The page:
Ryan introduces GOP budget plan, slashing social programs and tax rates

House Republicans renewed their commitment Tuesday to the politically risky strategy of targeting Medicare and other popular social programs to tame the national debt, unveiling a $3.5 trillion spending plan that would also slash the top tax rate paid by corporations and the wealthy.

The GOP blueprint, authored by House Budget Committee Chairman Paul Ryan (R-Wis.), is designed to draw a sharp contrast with President Obama heading into the November election in the ideological battle over taxes and spending. But the plan also renews a narrower fight over agency budgets that has tied the Capitol in knots since Republicans took control of the House last year.

Bowing to demands from conservatives influenced by the tea party movement, House leaders are pressing to protect the Pentagon in 2013 while cutting budgets for domestic agencies below levels set during last summer’s showdown over the federal debt ceiling. The decision has alarmed both Democrats and some GOP moderates, who said the move could spark a fresh clash over the annual bills needed to keep the government running into the new fiscal year, which begins Oct. 1.

If that dispute is not resolved, Democrats warned that the government — or significant parts of it — could shut down five weeks before the election.

On Tuesday, House Speaker John A. Boehner (R-Ohio) defended the decision to set agency budgets $19 billion lower than the cap established last year.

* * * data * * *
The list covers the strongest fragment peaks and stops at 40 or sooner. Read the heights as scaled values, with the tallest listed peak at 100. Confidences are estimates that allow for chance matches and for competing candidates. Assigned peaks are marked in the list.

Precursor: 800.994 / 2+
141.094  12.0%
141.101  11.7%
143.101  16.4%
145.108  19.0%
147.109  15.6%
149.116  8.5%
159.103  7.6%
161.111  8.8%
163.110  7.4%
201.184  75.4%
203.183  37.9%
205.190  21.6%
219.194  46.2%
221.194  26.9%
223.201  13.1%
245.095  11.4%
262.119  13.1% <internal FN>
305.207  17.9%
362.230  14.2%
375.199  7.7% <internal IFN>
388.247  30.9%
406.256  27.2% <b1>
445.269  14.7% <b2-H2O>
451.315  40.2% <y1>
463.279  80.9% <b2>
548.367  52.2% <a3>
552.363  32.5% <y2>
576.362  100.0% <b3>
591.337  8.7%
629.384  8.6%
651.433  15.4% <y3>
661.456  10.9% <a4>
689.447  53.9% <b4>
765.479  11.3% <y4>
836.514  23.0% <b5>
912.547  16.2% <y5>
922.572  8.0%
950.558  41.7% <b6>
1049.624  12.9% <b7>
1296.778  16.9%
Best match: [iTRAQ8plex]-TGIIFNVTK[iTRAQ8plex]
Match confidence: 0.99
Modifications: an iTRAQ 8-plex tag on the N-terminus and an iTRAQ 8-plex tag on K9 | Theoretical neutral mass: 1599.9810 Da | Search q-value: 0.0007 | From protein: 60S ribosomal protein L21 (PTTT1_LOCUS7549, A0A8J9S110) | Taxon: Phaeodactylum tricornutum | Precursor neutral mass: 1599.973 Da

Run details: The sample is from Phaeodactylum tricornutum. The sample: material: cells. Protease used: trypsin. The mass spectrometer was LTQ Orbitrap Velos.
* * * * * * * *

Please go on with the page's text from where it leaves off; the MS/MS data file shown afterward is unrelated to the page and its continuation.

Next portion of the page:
“People have limits on credit cards. That doesn’t mean that you’re required to spend up to the limit,” Boehner told reporters. “It just says you can’t spend any more than that.”

Democrats immediately accused the GOP of reneging on the hard-fought deal, which both parties had hoped would get them through the Nov. 6 election without additional drama. In the Senate, Budget Committee Chairman Kent Conrad (D-N.D.) filed a motion to permit spending bills to be drafted at the higher level — which, he noted, “everyone agreed to just last year.”

“House Republicans, I hope, would do the same,” Conrad said. “If they fail to do so, they will once again threaten to shut down the government and needlessly imperil the economic recovery.”

It was not clear, however, that Boehner could deliver on last summer’s agreement even if he wanted to. Centrist Republicans responsible for writing the annual spending bills openly fretted about being squeezed between the demands of the Senate and the demands of their own right wing, where the $19 billion cut is widely viewed as too timid.

“I don’t know how we get our work done,” said Rep. Steven C. LaTourette (R-Ohio), who allowed that Democrats have a point about Republicans breaking their word. “It’s law. . . . So I have difficulty backing off,” he said.

Ryan said he has the votes to push the broader, $3.5 trillion budget blueprint out of committee Wednesday and present it to the full House next week. But the committee vote could be close.